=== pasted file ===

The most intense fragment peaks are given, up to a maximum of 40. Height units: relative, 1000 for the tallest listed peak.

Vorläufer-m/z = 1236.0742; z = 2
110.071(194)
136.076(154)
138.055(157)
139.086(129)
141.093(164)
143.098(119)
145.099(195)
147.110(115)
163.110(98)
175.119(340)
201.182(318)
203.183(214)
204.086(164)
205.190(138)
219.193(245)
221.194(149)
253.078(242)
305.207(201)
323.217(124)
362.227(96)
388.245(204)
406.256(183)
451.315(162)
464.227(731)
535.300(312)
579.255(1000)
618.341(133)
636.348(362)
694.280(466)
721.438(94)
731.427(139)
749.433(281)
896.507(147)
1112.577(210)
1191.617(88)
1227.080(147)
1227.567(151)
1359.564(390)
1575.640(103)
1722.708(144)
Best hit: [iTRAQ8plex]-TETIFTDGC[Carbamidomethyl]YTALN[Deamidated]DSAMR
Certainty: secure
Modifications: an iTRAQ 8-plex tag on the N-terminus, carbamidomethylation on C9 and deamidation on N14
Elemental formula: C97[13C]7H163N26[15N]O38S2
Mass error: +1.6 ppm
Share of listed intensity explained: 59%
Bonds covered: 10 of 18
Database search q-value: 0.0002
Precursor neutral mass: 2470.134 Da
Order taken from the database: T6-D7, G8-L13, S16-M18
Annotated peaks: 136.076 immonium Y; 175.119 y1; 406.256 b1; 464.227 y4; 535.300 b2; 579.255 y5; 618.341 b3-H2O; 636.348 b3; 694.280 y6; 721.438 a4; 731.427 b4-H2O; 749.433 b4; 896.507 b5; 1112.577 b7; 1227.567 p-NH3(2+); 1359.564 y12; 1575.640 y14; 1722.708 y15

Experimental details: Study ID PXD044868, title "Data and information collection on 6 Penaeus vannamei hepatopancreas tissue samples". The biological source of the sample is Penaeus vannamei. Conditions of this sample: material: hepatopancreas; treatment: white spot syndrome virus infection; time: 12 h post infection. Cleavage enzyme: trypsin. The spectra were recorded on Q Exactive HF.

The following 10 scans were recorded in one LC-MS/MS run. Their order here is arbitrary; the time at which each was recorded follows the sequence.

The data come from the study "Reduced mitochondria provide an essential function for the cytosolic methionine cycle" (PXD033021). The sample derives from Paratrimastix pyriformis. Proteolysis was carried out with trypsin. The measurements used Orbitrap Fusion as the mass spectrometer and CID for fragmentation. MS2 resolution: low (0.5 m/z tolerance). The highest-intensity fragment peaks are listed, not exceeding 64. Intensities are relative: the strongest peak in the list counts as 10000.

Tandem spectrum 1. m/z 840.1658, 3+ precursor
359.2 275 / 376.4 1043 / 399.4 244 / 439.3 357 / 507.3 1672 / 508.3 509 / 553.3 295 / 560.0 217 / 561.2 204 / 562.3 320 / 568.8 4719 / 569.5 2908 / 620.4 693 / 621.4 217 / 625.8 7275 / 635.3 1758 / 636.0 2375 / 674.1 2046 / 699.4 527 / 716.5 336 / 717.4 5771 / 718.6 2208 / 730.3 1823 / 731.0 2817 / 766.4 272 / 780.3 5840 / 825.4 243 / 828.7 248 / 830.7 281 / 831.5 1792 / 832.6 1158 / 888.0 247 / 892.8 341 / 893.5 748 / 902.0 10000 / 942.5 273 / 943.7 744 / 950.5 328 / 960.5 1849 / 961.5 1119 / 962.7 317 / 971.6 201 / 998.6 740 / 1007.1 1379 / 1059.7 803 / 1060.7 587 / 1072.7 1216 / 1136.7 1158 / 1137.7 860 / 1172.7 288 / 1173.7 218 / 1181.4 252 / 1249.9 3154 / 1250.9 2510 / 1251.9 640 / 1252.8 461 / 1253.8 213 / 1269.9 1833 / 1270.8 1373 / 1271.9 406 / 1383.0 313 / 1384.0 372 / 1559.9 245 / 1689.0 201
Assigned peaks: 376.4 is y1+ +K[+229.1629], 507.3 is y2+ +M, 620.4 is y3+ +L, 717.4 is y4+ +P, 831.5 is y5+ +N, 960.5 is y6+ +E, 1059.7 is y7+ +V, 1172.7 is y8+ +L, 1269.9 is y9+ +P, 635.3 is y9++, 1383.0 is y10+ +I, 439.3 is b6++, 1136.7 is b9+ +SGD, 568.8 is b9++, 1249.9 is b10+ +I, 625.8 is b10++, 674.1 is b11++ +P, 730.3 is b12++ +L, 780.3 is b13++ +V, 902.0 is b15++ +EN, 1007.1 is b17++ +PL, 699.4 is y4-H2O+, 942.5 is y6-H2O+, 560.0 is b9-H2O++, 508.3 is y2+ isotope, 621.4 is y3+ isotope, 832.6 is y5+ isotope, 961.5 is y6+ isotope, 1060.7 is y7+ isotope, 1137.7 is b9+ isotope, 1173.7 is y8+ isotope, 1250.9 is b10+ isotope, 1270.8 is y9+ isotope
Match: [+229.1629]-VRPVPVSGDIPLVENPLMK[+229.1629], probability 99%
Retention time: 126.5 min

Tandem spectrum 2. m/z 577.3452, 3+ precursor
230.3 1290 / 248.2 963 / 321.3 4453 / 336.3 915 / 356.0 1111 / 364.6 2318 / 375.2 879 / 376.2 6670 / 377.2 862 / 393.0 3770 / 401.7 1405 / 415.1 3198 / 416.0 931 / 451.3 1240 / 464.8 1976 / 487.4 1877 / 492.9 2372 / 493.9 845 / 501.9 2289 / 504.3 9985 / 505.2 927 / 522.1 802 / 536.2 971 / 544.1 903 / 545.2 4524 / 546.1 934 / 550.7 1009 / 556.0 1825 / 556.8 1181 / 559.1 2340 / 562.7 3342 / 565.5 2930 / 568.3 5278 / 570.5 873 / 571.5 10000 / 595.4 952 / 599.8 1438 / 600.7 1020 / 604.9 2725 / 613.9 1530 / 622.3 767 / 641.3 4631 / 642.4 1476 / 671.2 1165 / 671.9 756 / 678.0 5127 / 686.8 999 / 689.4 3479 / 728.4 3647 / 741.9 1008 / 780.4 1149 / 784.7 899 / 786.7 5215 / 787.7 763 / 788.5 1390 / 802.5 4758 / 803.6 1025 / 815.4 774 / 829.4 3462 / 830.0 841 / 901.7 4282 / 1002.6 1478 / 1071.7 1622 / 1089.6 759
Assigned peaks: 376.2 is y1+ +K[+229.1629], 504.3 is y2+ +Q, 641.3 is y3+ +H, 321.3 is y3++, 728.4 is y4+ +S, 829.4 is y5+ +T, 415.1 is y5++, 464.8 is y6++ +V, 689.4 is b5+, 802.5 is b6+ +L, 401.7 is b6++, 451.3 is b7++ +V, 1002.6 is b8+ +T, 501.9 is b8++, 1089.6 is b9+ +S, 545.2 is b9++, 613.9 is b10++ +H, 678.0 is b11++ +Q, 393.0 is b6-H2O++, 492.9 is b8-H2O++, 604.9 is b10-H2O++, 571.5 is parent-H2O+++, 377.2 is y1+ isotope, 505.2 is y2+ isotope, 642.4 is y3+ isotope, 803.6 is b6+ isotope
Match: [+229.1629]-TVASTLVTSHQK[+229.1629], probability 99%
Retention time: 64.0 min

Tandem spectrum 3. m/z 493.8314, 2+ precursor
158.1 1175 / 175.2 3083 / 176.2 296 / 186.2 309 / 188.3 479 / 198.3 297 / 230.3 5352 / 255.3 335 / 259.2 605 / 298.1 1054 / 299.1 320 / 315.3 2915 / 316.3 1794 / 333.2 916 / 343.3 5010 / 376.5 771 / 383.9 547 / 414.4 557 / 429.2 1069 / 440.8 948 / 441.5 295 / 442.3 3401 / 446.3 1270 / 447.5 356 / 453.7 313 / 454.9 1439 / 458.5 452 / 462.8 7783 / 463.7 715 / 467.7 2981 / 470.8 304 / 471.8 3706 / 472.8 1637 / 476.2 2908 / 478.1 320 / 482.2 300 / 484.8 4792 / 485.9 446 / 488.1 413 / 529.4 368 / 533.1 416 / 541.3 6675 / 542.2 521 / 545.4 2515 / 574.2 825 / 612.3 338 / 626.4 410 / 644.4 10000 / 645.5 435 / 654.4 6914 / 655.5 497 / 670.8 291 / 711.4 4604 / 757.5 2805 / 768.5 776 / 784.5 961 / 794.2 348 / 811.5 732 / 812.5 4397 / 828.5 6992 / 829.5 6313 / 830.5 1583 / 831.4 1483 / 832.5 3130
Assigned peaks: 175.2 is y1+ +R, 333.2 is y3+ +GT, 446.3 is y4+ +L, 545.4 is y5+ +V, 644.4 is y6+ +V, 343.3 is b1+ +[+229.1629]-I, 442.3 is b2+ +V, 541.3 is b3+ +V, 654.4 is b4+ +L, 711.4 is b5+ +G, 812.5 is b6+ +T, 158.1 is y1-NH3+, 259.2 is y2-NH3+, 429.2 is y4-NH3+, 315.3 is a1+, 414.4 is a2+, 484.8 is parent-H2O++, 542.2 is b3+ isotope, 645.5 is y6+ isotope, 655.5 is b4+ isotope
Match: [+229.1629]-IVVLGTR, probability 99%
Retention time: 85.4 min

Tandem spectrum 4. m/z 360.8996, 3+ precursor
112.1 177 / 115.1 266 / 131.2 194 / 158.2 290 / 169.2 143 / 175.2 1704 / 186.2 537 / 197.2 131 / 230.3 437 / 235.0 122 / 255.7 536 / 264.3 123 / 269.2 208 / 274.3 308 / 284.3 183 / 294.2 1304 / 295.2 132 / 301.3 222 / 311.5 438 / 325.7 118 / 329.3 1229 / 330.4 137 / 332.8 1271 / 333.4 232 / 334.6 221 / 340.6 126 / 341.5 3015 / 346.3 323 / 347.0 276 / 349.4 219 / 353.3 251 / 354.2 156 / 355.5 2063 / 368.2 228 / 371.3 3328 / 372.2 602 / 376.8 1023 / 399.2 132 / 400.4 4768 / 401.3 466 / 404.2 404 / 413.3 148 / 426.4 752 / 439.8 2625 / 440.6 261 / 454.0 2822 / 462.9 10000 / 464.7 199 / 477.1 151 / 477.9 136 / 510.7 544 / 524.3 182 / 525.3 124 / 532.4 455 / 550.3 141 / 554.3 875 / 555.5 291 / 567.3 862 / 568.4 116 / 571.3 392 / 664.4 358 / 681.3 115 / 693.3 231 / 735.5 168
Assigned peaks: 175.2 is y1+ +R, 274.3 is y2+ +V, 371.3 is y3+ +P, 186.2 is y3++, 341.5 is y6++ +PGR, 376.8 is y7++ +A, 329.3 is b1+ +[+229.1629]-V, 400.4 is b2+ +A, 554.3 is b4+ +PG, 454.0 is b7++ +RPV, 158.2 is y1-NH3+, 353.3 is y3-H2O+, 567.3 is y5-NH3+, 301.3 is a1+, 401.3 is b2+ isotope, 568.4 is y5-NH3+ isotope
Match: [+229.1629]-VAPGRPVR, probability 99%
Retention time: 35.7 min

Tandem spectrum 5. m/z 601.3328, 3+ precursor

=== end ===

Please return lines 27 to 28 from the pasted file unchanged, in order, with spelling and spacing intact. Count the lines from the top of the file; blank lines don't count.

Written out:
535.300(312)
579.255(1000)